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Volume 21  Issue 1  

Perceptions of Administrators’ Support for Grades K-5 Teachers’ Professional Learning with Twitter: What Does It Look Like?

by Talia Nochumson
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This mixed-methods study investigated support for Grades K-5 teachers’ learning with Twitter. As more teachers turn to the Twitter microblogging service as an online space for professional development (PD), it is important to understand how and if teachers believe school administrators’ support their use of Twitter for teacher PD. Key findings from this study revealed that two thirds of participants considered their administrators to be supportive of Twitter for their PD. Support was perceived when administrators, including superintendents and principals, were (a) active Twitter users and (b) encouraged teachers to share what they had learned on Twitter. However, some participants expressed feeling discouraged by administrators who seemed mostly interested in maintaining the status quo in their schools. Support from administrators may help teachers critically evaluate information they learn from Twitter and ensure its alignment with evidence-based teaching practices, skills that are necessary in an era with an abundance of easily accessed information. In consideration of the COVID-19 pandemic, school leaders and policymakers may want to consider their support for teachers’ use of Twitter as a legitimate resource for professional learning, especially for ideas related to remote teaching and online learning.

Volume 20  Issue 2  

Video Reflection Cycles: Providing the Tools Needed to Support Teacher Candidates Toward Understanding, Appreciating, and Enacting Critical Reflection

by Jackie Sydnor, Sharon Daley & Tammi Davis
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This qualitative research study examined how teacher candidates’ (TCs) participation in reflection cycles involving recording and viewing video of their teaching practice served to support their development as reflective practitioners. The reflection cycle included viewing and annotating one’s own teaching, receiving peer and instructor dialogic feedback, and synthesizing the feedback to identify strengths, evidence of student (dis)engagement and learning as well as areas for continued professional growth. Analysis of the TCs’ written reflections at the end of each reflection cycle underscored Larrivee’s (2008) assertion that reflection is a complex and interweaving developmental process that is not necessarily linear. The findings highlight the role of teacher educators in supporting TCs to become more critically reflective.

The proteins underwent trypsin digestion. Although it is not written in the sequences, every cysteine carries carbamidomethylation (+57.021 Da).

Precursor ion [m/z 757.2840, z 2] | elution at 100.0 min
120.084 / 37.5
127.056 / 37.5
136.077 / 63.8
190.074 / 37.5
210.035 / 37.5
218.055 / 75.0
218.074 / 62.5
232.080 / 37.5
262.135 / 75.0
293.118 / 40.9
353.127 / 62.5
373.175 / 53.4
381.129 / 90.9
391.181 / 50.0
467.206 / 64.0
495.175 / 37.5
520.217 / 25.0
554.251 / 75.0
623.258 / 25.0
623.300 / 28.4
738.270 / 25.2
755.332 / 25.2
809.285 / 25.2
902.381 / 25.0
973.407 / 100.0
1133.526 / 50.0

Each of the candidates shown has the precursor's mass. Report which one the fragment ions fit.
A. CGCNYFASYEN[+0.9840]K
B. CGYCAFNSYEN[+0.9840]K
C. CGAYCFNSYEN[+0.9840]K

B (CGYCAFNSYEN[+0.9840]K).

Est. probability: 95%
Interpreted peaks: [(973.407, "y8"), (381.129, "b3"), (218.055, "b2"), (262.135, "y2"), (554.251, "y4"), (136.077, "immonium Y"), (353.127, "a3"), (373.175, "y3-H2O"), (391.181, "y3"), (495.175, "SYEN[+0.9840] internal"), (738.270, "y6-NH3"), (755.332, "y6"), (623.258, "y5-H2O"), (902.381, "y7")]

Volume 20  Issue 1  

Microcredentialing of English Learner Teaching Skills: An Exploratory Study of Digital Badges as an Assessment Tool

by Kerry Purmensky, Ying Xiong, Joyce Nutta, Florin Mihai & Leslie Mendez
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Digital badges are a promising innovative tool to support teacher candidates’ instructional skill development. Although digital badges are increasingly utilized in online teaching and learning, their effectiveness is still under investigation. This exploratory study reports on 151 elementary level teacher candidates’ participation and success rate in a digital badge system named MELTS, which was specifically designed for cultivating, assessing, and recognizing 10 specific English learner teaching skills. To earn a digital badge, participants in the study were required to (a) pass online module assessments, (b) participate in coached skill practices, and (c) effectively demonstrate mastery of targeted teaching skills before an expert panel. Findings show that participants who completed the online modules and skills practices were successful in demonstrating the targeted teaching skills to receive MELTS badges. Although participants reported a positive experience in the skill practice sessions, the participation rate in the badging sessions was lower than expected. Implications and challenges are discussed.

Volume 19  Issue 4  

A Professional Development Process Model for Online and Blended Learning: Introducing Digital Capital

by Brent Philipsen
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Since information and communication technologies were introduced into education, the number of courses delivered in an online or blended learning (OBL) format has increased significantly. However, not all teachers are experienced in teaching in this new digital environment. While various teacher professional development (TPD) models exist, few target OBL and teachers’ change processes during professional development. Therefore, this article presents a five-phase TPD process model for OBL. The five phases of the model are (a) a need for TPD for OBL, (b) the professional development strategy, (c) the teacher change associated with OBL, (d) the recognition and appreciation of these changes, and (e) the anchoring of the changes made in the teachers’ everyday practice. The model presented can offer a valuable and new approach toward TPD for OBL and introduces the notion of digital capital into TPD for OBL.